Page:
Two day brisket, from Steven Raichlen's site


 

Lynn Dollar

TVWBB Gold Member
They broke the cook into a second day, by cooking to 165* and then putting it in the fridge over night .

Me, I don't have any trouble getting up early, in fact, I enjoy watching the sun come up from the patio. And its really quiet without the normal city sounds except there's always some guy going through the gears on motorcycle with the throttle flat out, I would guess , because there's no one on the streets. Being a fisherman most of my life, getting up early is a good thing.

Also, on Day 2 of their cook, I would've just put the brisket in the oven rather than back on the BGE without wood chunks.

How to Smoke and Serve a Whole Brisket in One Day Without Rising at the Crack of Dawn

 

Chuck-roaniecowpony

TVWBB Super Fan
Interesting approach. There have been questions about this in the past on some forums.

This is one reason I bought a pellet pooper. I start it the night before, toss in a smoke tube, and let it run low and slow.
 

J Hasselberger

TVWBB Pro
The Salt Lick out here in Driftwood, Texas does this. Their distinctive "open pit" isn't really cooking the meat, just reheating it while the pitmaster mops it to get a nice spicy bark. The Lick is huge (there is parking for 1,000 cars) and they do up to a couple of hundred briskets in a weekend. They have a big smoking operation going on where they smoke the meats to a certain temp then wrap them hot in heavy plastic wrap and put them in the fridge. They get pulled as needed to keep pace with the diners. I believe it takes about an hour or so for a brisket to move from the load-in side of the pit to the serving side.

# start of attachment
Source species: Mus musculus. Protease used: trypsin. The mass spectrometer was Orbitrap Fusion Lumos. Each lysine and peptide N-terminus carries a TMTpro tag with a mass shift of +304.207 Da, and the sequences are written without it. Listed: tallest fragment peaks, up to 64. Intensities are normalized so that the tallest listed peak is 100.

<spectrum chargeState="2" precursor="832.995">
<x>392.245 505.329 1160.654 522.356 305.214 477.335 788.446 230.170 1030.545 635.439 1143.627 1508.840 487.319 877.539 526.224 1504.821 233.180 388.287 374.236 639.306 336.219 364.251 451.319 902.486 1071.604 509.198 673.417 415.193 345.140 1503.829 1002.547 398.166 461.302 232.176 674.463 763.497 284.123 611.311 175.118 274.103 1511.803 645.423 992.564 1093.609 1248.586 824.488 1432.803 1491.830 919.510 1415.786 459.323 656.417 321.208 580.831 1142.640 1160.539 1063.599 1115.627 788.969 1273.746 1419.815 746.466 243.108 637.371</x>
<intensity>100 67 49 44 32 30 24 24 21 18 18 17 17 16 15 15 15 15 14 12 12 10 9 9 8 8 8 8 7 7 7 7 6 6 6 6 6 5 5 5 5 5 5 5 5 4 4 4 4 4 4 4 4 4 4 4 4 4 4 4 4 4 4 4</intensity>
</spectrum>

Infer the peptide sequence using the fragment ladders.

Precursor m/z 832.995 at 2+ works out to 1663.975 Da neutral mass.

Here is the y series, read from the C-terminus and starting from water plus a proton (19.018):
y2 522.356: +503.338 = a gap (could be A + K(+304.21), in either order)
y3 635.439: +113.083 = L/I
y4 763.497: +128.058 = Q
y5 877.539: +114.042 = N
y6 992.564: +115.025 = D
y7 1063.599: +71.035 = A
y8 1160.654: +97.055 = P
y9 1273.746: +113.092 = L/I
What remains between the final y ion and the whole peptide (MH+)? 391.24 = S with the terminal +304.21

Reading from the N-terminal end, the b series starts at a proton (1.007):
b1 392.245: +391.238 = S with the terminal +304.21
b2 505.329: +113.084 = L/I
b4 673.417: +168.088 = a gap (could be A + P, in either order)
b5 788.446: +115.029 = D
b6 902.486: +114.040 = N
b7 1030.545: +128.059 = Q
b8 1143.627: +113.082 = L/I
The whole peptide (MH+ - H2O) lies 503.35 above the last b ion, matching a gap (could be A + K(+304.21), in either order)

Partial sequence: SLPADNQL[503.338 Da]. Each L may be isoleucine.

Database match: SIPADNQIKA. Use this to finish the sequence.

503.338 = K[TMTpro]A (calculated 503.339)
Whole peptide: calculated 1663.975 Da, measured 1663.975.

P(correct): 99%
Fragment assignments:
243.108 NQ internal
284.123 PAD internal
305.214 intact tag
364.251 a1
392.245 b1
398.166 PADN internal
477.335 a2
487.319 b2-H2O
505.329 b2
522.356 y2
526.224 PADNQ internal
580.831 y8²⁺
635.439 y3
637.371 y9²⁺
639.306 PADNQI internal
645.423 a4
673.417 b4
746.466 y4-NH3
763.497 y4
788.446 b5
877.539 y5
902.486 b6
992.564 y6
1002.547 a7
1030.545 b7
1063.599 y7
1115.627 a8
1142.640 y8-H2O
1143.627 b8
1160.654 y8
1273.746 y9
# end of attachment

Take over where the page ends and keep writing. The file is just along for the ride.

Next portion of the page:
The brisket is consistently ok. The pork ribs are pretty good. The turkey and sausage are excellent.

The-Salt-Lick-BBQ-open-pit by Jeff Hasselberger, on Flickr
 

Chuck-roaniecowpony

TVWBB Super Fan
The Salt Lick out here in Driftwood, Texas does this. Their distinctive "open pit" isn't really cooking the meat, just reheating it while the pitmaster mops it to get a nice spicy bark. The Lick is huge (there is parking for 1,000 cars) and they do up to a couple of hundred briskets in a weekend. They have a big smoking operation going on where they smoke the meats to a certain temp then wrap them hot in heavy plastic wrap and put them in the fridge. They get pulled as needed to keep pace with the diners. I believe it takes about an hour or so for a brisket to move from the load-in side of the pit to the serving side.

The brisket is consistently ok. The pork ribs are pretty good. The turkey and sausage are excellent.

The-Salt-Lick-BBQ-open-pit by Jeff Hasselberger, on Flickr

I think it's more common than we'd like to believe, in the bbq restaurant biz. There are a couple guys that started a place called Baby Blues, that keep refrigerated partially/fully cooked bbq until the customer orders, then they grill it to heat and sear a bit.
 

PDay

TVWBB Member
I would have though that with the popularity of BBQ now that it would be nigh on impossible for the larger places to [prepare it and serve straight away. Some element of pre preparation must surely be required.
 

 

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